Baldur’s Gate 3 Shows RPG Romance Can Always Get Weirder

Baldur’s Gate 3 Shows RPG Romance Can Always Get Weirder

I’m about 20 hours into Baldur’s Gate 3, and I’ve picked the most basic-ass romance for a person attracted to men: Gale. He’s a human wizard who is sassy and kind of annoying but also sweet and tragic in a way that tickles the part of my brain that writes fanfiction. With Gale as my chosen romance, t my canon couple in Baldur’s Gate 3 looks pretty boring compared to what others will likely pursue. It got me thinking about all the weird little podcast boyfriend/e-girl coupling options that exist in Baldur’s Gate 3, an impressive collection of permutations available because Larian Studios imposes no race restrictions on the relationships you can pursue. Maybe it’s time games like Mass Effect and Dragon Age followed suit. The weird little freaks of our favorite RPGs deserve love, too.

Baldur’s Gate 3 romance options

In fairness, a lot of the romance options in Baldur’s Gate 3 are pretty much exclusively hot bipedal people. Each of them, even the Tieflings and Githyanki characters you can take to your tent, are pretty much all conventionally attractive humanoids with some non-human elements sprinkled here and there (although one of them can change to a bear when you do the deed). But with Baldur’s Gate 3’s expansive character creator, you can introduce a freaky monster man to the mix, and the game’s characters are into it—so long as you don’t do something terrible that they take umbrage with. So there are no restrictions on characters like a reptilian Dragonborn or a short-statured Dwarf getting some love.

The most direct comparison people will make to Baldur’s Gate are BioWare’s Mass Effect and Dragon Age (the studio did make the first two Baldur’s Gate games, after all). Despite the wealth of alien and fantasy races between both games, there are only a few chances for players to romance anyone who is not humanoidYou can’t have a steamy love affair with a reptilian Krogan, a short in stature but big in personality Volus, a hulking quadrupedal Elcor, or the jellyfish-like tentacled Hanar. In fact, a lot of the weirder species in these games never really get to be part of a love story, or at the very least, not an earnest one that isn’t played for a gag.

Image: BioWare / Mass Effect wiki

Comparatively, Dragon Age doesn’t have quite the same breadth of species that Mass Effect’s intergalactic civilization does, but it handles interspecies romance in a different way from Mass Effect, which only lets you play as a human in its story. In Dragon Age: Inquisition, there are select romances that are gated by whether or not you’re playing as a specific race. Cullen and Solas both are only willing to enter a relationship with you if you’re a specific race. To some extent, these make sense in the world, as Solas’ romance is so tied to elven lore that it seems appropriate that his relationship is tied to a shared history. But there are no dwarf romance options, despite the series’ dangling Varric in front of fans with all his snark, whimsy, and chest hair. The series’ inclusion of a Qunari romance in Inquisition felt like it was acknowledging that players may want to expand their horizons, and not just kiss a human or an elf.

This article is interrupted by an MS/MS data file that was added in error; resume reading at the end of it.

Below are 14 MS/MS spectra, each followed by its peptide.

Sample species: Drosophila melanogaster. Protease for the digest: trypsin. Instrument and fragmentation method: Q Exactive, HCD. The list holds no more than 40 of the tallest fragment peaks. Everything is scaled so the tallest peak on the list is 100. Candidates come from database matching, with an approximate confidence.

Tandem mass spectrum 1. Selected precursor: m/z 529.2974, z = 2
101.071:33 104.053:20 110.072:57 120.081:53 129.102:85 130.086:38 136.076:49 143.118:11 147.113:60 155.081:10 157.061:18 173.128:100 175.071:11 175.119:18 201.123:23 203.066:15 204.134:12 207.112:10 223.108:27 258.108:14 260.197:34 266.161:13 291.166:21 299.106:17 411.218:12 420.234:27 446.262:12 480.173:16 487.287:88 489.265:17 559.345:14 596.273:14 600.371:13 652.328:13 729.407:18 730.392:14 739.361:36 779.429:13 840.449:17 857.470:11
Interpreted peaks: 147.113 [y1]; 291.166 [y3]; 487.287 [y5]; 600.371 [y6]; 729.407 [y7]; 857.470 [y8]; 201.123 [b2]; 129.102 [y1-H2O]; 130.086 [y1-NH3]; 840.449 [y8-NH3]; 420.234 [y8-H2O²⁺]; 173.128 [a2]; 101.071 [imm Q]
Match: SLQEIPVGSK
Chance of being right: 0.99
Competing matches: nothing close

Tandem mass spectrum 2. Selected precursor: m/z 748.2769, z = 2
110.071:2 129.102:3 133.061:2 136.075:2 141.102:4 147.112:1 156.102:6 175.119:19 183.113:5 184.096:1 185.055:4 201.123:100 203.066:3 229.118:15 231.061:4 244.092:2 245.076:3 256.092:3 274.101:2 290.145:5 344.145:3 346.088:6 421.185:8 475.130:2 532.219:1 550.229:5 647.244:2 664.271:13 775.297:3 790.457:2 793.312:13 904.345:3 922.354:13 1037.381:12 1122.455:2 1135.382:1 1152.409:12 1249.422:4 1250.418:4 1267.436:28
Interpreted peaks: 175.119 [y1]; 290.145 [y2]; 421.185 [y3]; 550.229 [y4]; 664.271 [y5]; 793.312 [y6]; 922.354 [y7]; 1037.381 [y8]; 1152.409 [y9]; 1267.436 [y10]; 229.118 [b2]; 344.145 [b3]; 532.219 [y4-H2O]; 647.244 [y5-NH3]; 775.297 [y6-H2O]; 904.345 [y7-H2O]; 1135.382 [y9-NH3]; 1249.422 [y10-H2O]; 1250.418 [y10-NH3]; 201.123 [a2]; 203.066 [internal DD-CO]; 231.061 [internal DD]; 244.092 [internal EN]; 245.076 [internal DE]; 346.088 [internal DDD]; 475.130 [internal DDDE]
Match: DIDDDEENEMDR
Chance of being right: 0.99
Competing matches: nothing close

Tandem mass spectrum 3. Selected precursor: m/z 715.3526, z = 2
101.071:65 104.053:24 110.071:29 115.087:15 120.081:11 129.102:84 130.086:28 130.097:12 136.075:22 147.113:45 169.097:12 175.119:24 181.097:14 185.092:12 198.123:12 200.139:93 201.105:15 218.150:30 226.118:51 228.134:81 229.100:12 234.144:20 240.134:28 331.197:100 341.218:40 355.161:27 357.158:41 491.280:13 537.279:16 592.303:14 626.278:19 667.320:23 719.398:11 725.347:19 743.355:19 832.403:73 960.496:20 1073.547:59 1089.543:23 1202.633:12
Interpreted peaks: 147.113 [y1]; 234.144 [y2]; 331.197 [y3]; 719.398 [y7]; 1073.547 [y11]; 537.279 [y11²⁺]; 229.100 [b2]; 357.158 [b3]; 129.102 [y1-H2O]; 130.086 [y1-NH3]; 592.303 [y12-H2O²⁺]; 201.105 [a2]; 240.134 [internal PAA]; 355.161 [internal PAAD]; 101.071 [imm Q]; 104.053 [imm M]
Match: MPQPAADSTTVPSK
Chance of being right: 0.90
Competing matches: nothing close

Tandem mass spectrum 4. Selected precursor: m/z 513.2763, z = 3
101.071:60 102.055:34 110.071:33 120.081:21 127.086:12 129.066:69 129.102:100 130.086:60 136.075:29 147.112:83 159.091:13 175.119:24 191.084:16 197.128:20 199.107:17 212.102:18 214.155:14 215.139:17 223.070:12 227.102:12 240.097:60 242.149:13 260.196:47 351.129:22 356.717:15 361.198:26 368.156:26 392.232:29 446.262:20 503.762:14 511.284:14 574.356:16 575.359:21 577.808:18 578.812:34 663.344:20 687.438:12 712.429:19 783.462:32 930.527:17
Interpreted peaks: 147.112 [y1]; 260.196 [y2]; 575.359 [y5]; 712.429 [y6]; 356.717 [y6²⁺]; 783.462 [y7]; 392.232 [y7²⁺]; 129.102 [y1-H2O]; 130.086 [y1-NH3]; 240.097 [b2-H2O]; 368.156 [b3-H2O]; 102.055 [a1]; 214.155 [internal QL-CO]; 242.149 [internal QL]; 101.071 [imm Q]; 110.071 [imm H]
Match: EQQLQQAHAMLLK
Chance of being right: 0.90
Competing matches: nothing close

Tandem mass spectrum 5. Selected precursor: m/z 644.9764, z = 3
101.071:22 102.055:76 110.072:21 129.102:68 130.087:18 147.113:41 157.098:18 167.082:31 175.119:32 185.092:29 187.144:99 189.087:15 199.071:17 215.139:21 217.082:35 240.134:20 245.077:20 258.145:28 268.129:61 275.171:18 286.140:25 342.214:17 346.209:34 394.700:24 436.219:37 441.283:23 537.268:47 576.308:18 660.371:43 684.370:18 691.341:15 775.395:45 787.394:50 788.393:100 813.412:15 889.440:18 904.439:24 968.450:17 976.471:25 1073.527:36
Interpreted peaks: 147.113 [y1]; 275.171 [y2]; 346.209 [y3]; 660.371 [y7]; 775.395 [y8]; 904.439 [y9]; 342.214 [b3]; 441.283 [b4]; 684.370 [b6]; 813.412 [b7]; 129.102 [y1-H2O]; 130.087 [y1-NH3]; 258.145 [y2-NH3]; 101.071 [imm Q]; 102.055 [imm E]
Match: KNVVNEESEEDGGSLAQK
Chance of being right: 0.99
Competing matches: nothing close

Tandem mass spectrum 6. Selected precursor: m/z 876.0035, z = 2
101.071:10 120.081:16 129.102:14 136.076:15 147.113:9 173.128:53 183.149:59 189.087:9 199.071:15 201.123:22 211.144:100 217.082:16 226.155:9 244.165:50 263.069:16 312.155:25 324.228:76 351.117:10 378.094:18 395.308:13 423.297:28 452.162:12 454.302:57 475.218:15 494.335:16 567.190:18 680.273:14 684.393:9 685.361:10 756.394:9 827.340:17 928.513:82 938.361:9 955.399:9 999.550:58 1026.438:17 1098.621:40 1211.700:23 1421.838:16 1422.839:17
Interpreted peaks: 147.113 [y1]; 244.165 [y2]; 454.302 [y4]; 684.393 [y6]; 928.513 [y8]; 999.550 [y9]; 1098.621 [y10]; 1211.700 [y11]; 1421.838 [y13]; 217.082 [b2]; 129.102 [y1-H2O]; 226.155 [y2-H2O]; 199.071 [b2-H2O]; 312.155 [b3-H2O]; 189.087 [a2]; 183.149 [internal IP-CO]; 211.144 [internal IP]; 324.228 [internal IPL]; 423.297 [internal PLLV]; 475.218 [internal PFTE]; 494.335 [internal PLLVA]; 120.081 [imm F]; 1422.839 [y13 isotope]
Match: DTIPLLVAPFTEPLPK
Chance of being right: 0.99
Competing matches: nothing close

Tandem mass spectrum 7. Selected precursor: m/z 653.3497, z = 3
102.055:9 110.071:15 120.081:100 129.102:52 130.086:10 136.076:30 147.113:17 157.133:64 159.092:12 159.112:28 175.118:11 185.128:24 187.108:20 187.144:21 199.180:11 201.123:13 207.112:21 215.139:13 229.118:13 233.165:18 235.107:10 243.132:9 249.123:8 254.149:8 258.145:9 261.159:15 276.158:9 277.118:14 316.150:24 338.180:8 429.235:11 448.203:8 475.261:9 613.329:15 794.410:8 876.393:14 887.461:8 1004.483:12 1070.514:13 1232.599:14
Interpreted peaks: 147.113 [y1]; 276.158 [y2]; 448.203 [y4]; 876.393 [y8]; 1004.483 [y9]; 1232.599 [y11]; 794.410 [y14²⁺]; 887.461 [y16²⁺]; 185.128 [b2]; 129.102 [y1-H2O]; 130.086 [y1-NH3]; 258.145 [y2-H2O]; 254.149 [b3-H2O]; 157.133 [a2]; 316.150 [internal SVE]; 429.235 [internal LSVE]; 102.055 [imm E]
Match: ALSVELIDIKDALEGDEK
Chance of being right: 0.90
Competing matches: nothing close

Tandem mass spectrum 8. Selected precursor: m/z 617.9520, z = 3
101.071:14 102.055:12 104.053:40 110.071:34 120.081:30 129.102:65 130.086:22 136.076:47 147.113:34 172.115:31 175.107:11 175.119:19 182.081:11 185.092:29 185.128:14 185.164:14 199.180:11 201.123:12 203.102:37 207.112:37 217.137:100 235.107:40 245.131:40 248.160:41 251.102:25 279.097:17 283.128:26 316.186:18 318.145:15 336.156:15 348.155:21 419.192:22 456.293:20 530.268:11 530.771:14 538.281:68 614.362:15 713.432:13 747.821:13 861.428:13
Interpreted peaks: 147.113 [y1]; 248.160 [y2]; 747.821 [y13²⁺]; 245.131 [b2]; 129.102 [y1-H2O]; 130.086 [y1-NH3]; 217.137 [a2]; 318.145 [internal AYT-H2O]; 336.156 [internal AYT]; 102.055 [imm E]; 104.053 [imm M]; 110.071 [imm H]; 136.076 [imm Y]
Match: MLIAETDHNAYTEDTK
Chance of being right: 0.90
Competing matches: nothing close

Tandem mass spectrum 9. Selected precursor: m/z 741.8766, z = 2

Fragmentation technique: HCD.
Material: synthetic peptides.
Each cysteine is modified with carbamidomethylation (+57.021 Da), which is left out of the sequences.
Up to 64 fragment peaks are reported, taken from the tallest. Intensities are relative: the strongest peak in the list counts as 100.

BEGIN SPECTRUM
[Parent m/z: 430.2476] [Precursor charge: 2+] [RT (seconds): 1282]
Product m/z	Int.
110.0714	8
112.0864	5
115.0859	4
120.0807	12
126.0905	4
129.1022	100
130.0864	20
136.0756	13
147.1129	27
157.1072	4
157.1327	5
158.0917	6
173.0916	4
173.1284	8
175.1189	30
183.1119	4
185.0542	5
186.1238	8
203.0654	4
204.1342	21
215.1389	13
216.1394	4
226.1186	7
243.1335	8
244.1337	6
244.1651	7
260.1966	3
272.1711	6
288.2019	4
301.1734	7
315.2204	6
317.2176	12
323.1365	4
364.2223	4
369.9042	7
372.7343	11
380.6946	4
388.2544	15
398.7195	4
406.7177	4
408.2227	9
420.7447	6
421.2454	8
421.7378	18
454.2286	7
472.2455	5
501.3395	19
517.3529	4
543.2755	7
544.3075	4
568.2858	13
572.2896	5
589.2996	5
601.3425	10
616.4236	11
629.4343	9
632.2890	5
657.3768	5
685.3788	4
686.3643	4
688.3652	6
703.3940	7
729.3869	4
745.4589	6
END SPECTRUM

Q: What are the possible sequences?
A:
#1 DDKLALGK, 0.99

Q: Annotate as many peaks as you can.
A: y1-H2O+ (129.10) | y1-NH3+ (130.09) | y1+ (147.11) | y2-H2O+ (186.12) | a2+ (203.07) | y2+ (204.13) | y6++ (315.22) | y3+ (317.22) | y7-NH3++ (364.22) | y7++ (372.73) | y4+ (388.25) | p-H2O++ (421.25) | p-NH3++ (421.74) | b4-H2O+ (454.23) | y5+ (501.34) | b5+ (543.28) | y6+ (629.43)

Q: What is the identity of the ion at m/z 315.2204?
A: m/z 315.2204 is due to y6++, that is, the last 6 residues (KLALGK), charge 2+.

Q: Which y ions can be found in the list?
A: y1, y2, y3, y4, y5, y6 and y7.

In some cases, BioWare’s romantic restrictions play into storytelling in a meaningful way. Gil in Mass Effect: Andromeda and Dorian in Dragon Age: Inquisition both have aspects of their storyline that highlight their identities as gay men, so making those exclusively for characters of a certain gender allows them to touch on their respective worlds’ culture and how different people navigate them. There’s an actual narrative utility to only allowing certain characters to pursue certain romances.

Gif: Larian Studios / Kotaku

But Baldur’s Gate 3’s expansive customization options and lack of restrictions remind you that even when RPGs get into the weirder sides of sci-fi and fantasy love, like letting you fuck a boney bird man in Garrus or a horned beefcake like Iron Bull, it could always get weirder.

We don’t quite yet know what the next Mass Effect will look like, but I hope whatever form it takes learns a lesson from Baldur’s Gate 3. Let the weirdos fuck, BioWare. Let me see what’s under that Volus’ suit (in a way that will not result in his death), let me experience an Elcor putting its whole body weight on me, don’t sequester a Hanar’s tentacles to fanfiction and Source Filmmaker.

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